Outdoor pianos a great success
Creator of Keys for the City hopes to add more in coming years
Wednesday, Jul 30, 2014 06:00 am
On a late afternoon this July, Ariel Boutette let her fingers dance across the keys of the street piano outside St. Albert Place.
The 15-year-old girl, blind from birth, held her head close to the instrument, let the sounds she created sink in, and then tried out another combination of tunes.
Like many others who come across the colourful instrument day after day, Boutette was drawn to the music and inspired to create some of her own.
It’s reason enough for St. Albert’s Arts and Cultural Society to rejoice in a successful “Keys for the City” street piano project.
“We just had a super response and when I am downtown and pop into the library there is always someone playing them,” said Nancy Watt, creator of the project.
“Even driving by, I do a little check and particularly that one outside St. Albert Place, it’s highly used. People are loving it.”
The project, first created during the Northern Alberta Children’s Festival in 2013, places four decorated pianos for public use throughout the city.
The pianos, all painted by local artists, are located outside city hall, Cranky’s Bike Shop, La Crema Caffé and the Grain Elevator Museum. They are available to the public from June through the end of September.
Last year, the pianos were rolled back into storage during the night, said Watt. But this year, they are being left outside. The society is only asking people to put a tarp over them, especially at night, she said.
That usually works out well, except for one recent instance where the piano at Cranky’s was left without a cover during a thunderstorm. The piano filled up with water and is now drying out, says Watt.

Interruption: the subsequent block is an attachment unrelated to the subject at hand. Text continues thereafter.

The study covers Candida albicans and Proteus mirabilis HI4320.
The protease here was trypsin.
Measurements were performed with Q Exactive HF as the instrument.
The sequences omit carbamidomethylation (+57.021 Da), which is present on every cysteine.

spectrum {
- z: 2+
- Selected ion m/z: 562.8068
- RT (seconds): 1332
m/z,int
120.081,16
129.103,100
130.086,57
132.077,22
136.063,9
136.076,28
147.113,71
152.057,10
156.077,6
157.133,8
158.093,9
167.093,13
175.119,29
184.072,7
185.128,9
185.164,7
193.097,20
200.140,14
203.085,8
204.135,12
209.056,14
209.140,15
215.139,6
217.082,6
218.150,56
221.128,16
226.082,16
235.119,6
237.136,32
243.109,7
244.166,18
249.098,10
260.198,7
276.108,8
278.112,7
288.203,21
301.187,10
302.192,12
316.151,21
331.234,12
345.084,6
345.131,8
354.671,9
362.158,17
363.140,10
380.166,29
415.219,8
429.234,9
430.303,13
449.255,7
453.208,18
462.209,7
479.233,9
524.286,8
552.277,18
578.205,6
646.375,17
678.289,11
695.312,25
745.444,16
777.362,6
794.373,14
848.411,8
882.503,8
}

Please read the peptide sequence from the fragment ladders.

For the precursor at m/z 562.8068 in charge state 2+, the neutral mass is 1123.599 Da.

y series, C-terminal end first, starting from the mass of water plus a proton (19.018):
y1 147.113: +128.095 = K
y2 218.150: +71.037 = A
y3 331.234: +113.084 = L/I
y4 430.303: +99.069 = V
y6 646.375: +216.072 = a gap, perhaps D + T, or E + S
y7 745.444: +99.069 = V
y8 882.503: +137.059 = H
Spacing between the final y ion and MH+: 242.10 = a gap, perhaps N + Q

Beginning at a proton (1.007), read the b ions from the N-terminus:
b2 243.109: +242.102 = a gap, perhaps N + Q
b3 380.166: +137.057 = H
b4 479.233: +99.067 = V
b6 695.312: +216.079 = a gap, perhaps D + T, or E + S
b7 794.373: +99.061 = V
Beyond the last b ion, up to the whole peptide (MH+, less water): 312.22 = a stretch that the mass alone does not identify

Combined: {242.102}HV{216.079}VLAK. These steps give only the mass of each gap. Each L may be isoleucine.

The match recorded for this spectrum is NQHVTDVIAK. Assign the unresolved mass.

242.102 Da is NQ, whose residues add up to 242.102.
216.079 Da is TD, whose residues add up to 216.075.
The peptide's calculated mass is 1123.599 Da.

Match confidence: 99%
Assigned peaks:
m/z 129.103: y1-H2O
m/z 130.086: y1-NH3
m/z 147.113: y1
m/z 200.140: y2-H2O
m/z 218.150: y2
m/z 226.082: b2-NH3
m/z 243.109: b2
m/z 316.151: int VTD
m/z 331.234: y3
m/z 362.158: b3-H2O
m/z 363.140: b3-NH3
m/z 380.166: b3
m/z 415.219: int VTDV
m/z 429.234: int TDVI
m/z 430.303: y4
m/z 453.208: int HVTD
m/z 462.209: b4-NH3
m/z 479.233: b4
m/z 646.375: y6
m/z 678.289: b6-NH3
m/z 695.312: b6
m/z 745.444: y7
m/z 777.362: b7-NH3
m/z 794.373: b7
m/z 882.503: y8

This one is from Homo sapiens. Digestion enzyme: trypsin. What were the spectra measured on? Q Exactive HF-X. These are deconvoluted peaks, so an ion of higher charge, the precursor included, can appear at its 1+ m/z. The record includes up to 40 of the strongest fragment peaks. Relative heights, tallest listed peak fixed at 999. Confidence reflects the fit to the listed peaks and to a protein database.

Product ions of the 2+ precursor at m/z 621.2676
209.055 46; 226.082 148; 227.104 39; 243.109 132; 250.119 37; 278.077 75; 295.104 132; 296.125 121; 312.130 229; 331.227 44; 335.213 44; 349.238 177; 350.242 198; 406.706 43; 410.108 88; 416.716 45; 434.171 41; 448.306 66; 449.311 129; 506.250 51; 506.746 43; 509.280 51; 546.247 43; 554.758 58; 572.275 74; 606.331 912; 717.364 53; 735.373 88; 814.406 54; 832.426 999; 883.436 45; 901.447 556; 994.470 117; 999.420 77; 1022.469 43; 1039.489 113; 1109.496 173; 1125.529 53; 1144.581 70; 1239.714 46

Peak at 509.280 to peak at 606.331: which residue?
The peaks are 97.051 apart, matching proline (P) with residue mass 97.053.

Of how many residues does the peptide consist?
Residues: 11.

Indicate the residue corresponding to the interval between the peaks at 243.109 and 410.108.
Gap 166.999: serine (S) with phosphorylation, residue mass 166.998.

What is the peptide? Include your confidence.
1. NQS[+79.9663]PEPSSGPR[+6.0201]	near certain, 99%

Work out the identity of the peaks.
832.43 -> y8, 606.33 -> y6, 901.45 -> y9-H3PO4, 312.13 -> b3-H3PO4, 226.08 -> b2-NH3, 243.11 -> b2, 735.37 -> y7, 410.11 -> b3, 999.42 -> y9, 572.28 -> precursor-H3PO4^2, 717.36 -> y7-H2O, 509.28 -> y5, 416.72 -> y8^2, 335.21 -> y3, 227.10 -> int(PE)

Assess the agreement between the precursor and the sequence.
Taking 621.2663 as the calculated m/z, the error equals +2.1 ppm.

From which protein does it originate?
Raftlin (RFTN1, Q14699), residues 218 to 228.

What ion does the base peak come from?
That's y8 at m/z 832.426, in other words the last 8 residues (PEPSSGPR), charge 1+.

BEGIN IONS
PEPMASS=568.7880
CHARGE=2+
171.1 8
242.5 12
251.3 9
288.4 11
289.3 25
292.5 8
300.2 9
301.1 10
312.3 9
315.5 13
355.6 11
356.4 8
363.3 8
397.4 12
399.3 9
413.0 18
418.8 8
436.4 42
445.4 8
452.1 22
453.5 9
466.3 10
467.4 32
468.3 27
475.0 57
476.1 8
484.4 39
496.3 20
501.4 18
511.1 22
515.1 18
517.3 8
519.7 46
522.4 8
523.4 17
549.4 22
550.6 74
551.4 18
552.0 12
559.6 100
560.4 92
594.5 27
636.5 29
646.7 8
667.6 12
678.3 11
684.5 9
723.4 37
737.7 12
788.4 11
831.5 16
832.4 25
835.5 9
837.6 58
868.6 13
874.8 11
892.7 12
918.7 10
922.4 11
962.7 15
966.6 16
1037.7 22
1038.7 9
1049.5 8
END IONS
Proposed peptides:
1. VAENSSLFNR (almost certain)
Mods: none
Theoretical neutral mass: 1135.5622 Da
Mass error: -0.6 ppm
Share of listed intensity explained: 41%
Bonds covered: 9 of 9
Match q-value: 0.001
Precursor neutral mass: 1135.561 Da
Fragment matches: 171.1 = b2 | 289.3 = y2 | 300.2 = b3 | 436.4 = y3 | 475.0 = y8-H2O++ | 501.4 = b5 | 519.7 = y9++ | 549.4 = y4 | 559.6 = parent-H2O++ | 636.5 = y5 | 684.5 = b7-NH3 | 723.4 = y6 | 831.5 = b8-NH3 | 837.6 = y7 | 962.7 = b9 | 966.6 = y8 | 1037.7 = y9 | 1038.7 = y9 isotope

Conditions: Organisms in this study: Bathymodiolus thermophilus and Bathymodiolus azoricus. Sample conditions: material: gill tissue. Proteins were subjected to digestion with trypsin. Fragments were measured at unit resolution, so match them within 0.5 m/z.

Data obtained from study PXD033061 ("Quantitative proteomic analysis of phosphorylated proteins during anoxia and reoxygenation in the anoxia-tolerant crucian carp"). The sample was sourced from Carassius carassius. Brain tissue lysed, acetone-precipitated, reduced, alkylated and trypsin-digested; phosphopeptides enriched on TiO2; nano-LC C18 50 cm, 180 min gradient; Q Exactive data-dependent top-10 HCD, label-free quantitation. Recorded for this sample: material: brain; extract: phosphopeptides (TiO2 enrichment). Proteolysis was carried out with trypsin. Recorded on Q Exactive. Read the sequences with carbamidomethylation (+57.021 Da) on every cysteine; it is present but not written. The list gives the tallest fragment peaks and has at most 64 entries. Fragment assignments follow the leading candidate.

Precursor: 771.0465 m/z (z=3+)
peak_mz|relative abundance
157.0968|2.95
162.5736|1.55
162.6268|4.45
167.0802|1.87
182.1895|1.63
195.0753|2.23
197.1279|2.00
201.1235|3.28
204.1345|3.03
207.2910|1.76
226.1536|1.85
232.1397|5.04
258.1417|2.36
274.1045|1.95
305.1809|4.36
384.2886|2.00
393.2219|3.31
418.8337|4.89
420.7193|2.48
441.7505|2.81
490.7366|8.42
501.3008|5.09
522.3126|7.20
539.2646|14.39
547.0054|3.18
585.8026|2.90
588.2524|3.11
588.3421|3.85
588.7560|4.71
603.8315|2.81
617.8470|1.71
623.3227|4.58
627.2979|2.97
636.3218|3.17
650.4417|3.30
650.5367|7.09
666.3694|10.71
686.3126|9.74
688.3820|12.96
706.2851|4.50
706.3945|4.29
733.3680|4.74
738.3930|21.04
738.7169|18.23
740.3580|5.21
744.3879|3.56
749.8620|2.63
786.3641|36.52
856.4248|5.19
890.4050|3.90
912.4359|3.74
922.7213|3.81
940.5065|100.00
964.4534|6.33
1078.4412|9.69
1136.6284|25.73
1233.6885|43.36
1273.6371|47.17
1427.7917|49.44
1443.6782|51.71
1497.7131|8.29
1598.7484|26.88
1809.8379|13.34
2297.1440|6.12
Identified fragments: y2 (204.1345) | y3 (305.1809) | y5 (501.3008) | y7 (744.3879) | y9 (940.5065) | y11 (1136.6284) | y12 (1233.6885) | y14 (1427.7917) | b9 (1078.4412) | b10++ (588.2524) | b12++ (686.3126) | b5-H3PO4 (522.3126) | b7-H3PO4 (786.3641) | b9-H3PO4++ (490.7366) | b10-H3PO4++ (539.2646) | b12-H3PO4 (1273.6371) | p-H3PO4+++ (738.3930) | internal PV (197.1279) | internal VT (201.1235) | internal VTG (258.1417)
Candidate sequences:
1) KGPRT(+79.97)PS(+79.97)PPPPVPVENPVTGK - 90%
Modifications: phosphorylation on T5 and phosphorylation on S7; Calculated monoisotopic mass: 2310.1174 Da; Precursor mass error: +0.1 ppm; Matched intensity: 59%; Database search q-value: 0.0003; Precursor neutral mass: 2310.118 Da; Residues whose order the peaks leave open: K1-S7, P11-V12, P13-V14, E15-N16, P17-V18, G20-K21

“Just a reminder for people that they are there for people to play and enjoy. And we want people to play and to use them, absolutely,” she said.
“But just to be mindful that they can be damaged by water so be sure to put the tarp back on when you are finished playing.”
The piano will likely become playable again but the society now has to replace all the keytops, she added. A technician will work on it to see if they can tune it again, she said.
Looking for homes
The pianos were originally donated by Don’s Piano Place, which also supplies the technician and looks after the instruments’ up-keep.
Other funding – to paint them and to buy the tarps, locks and other materials – was provided by the society and through government grants from the Alberta Culture Days, said Watt.
Watt said she wants to add at least one more piano to the collection should they get more funding next year.
“We don’t have plans at this point, but I’d love to see one at the botanic park and the Art Gallery (of St. Albert) expressed interest in one on Perron Street,” she said.
“I am sure we can find homes for more and they would be embraced.”
Watt added that she is also looking to find a home for some of the pianos during the winter.
Last year, Don’s Piano Place offered up additional storage space. This year, the library may take one in, as well as the Grain Elevator Park.
“But ideally, if we could find an indoor space, public, where they could be stored for the winter that would be ideal,” she said. “Even if they are not played, they are still on display.”